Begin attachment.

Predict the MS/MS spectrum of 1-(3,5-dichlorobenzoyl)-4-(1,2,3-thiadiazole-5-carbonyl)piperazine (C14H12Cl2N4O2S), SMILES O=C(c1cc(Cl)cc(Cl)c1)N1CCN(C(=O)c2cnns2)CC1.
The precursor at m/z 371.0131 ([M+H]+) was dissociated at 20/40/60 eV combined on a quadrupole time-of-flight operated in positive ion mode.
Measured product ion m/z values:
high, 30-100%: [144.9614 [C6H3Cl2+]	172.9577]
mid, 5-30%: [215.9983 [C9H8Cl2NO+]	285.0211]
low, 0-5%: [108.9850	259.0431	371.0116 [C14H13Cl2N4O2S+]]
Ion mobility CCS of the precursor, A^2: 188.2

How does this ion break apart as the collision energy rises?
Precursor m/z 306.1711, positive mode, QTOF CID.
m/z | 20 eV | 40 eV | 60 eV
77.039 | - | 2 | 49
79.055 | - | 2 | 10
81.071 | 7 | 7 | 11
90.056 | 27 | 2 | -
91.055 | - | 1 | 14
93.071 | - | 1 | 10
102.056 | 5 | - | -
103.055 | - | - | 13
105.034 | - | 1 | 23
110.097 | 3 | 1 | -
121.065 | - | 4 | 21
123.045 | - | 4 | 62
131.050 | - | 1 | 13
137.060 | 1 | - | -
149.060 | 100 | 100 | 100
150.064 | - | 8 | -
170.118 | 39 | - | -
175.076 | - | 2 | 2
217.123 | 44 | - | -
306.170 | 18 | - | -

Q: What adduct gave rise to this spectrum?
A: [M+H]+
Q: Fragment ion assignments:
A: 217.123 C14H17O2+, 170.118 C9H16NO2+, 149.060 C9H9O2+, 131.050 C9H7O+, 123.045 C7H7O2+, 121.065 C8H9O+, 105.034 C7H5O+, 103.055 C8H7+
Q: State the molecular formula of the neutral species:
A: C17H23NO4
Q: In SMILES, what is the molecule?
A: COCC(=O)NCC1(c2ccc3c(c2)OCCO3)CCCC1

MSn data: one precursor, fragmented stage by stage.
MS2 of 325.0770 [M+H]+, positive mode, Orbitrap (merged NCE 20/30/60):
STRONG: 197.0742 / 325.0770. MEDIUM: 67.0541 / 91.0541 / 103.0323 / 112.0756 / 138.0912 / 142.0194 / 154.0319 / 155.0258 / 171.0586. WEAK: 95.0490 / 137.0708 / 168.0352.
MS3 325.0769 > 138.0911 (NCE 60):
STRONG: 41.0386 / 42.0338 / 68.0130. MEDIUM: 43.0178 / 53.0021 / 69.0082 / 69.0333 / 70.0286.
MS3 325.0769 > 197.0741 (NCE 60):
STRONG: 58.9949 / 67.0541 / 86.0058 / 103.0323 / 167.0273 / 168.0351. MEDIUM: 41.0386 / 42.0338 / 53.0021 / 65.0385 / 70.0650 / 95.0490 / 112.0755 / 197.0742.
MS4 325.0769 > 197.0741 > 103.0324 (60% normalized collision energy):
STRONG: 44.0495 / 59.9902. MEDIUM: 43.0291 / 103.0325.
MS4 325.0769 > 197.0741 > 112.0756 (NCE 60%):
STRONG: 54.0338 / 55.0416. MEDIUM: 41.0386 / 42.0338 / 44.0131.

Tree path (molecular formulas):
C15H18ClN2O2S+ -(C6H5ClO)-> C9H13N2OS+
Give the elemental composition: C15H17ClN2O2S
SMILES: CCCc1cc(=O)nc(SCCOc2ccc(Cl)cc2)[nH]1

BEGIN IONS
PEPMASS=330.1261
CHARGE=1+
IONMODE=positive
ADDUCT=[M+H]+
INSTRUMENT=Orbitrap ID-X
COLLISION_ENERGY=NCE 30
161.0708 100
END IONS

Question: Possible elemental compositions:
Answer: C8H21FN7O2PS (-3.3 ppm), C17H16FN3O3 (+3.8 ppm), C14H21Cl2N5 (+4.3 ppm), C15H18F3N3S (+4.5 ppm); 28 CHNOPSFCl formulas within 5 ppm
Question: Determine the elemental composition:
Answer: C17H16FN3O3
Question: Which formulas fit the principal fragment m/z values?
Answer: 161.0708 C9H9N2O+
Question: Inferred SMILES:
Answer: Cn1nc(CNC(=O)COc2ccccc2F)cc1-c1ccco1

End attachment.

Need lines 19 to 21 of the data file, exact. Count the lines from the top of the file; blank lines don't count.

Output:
105.034 | - | 1 | 23
110.097 | 3 | 1 | -
121.065 | - | 4 | 21